According to the Charleston Trident Association of Realtors (CTAR), the Cainhoy peninsula had six months of inventory for sale at the start of 2020. But brisk sales and an inability of builders to secure the labor, supplies and permitting to keep up with demand has shrunk the supply down to two-thirds of one month’s inventory. That has pushed prices through the roof while the raw number of sales has been halved to 79 between January and April of 2022, compared to 159 in the first four months of 2021.
“If a home is priced well, we will see 10-15 offers. Most agents’ strategy is to price fair and let the market speak,” said Jon Stroud, a realtor and owner of The Stroud Group at The Boulevard Company and president of CTAR. “Lack of inventory, because we have high demand, has been our biggest struggle.”
Stroud knows firsthand the attraction of the area. New empty nesters, he and his wife just purchased a home at Governor’s Cay, less than a mile north of the Clements Ferry exit from 526. It comes with a community dock on Nowell Creek, which connects to the Wando River.
“We love all the commercial being built here, the restaurants and stores. There’s a lot going on and we love being part of that,” he said. Stroud also appreciates being close to almost everything, something that could not be said 10 years ago, prior to Clements Ferry’s widening and the explosion of commercial services along the main thoroughfare.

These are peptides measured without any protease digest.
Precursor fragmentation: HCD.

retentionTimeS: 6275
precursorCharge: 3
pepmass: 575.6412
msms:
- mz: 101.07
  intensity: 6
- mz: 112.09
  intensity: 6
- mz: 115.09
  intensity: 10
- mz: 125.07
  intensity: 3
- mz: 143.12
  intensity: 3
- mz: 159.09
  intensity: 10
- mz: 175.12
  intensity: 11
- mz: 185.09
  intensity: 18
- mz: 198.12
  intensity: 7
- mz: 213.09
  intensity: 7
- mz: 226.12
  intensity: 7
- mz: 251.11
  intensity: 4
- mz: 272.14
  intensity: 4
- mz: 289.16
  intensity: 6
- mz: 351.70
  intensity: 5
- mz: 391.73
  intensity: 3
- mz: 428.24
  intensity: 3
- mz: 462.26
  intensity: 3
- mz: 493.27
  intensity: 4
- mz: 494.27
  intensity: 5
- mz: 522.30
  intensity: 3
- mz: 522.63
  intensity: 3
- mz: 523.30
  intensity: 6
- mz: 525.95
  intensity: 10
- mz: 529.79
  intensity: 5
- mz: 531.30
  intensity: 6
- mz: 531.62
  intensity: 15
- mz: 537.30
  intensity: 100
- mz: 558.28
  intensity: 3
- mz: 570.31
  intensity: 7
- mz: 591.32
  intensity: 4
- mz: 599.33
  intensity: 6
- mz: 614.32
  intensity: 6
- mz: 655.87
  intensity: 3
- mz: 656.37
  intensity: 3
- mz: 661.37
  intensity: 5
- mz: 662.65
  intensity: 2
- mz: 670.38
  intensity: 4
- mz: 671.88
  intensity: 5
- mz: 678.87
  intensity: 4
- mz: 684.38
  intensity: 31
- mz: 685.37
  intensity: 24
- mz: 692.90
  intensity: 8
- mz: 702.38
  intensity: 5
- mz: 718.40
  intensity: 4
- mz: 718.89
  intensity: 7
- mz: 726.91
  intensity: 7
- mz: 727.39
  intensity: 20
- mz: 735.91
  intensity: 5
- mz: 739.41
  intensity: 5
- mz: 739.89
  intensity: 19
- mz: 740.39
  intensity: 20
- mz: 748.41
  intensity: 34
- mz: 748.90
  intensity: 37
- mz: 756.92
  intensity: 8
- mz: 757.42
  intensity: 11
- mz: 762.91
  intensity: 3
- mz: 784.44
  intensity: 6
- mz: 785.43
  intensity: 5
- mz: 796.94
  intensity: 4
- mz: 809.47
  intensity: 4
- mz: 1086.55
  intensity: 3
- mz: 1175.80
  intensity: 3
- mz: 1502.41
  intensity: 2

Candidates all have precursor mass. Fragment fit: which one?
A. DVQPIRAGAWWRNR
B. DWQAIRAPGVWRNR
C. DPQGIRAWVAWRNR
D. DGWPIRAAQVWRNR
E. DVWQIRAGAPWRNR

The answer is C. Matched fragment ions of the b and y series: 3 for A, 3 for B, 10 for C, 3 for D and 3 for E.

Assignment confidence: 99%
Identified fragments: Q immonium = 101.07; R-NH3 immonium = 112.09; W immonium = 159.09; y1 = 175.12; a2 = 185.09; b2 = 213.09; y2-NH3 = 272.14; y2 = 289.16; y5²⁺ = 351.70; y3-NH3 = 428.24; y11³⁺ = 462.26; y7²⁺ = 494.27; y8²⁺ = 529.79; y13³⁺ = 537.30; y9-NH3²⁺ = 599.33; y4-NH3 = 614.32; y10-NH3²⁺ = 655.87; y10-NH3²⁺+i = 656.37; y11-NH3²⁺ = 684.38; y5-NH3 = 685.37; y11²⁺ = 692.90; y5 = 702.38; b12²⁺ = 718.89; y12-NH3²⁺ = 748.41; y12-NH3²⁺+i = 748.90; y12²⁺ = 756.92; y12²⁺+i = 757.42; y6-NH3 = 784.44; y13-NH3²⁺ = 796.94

Growth That Will Span Decades
Because inventory still lags and people continue to pour into the region at the rate of 10,000 annually, real estate agents foresee a continuing march of development on the Cainhoy peninsula for long enough that some future buyers of newly built homes on the peninsula are not yet born today. Communities all along the Clements Ferry corridor are filling ready to blossom, including Woodlands II at Point Hope, about six miles north of 526, with 223 multi-family units; a Del Webb active adult community at Cainhoy Road, just south of Highway 41, with 1,094 multi-family homes; and Wando Village, a 117-home luxury subdivision just off Highway 41. In all, the 9,000 units of housing expected for the entire area encompassing Cainhoy Plantation will take decades to become fully realized.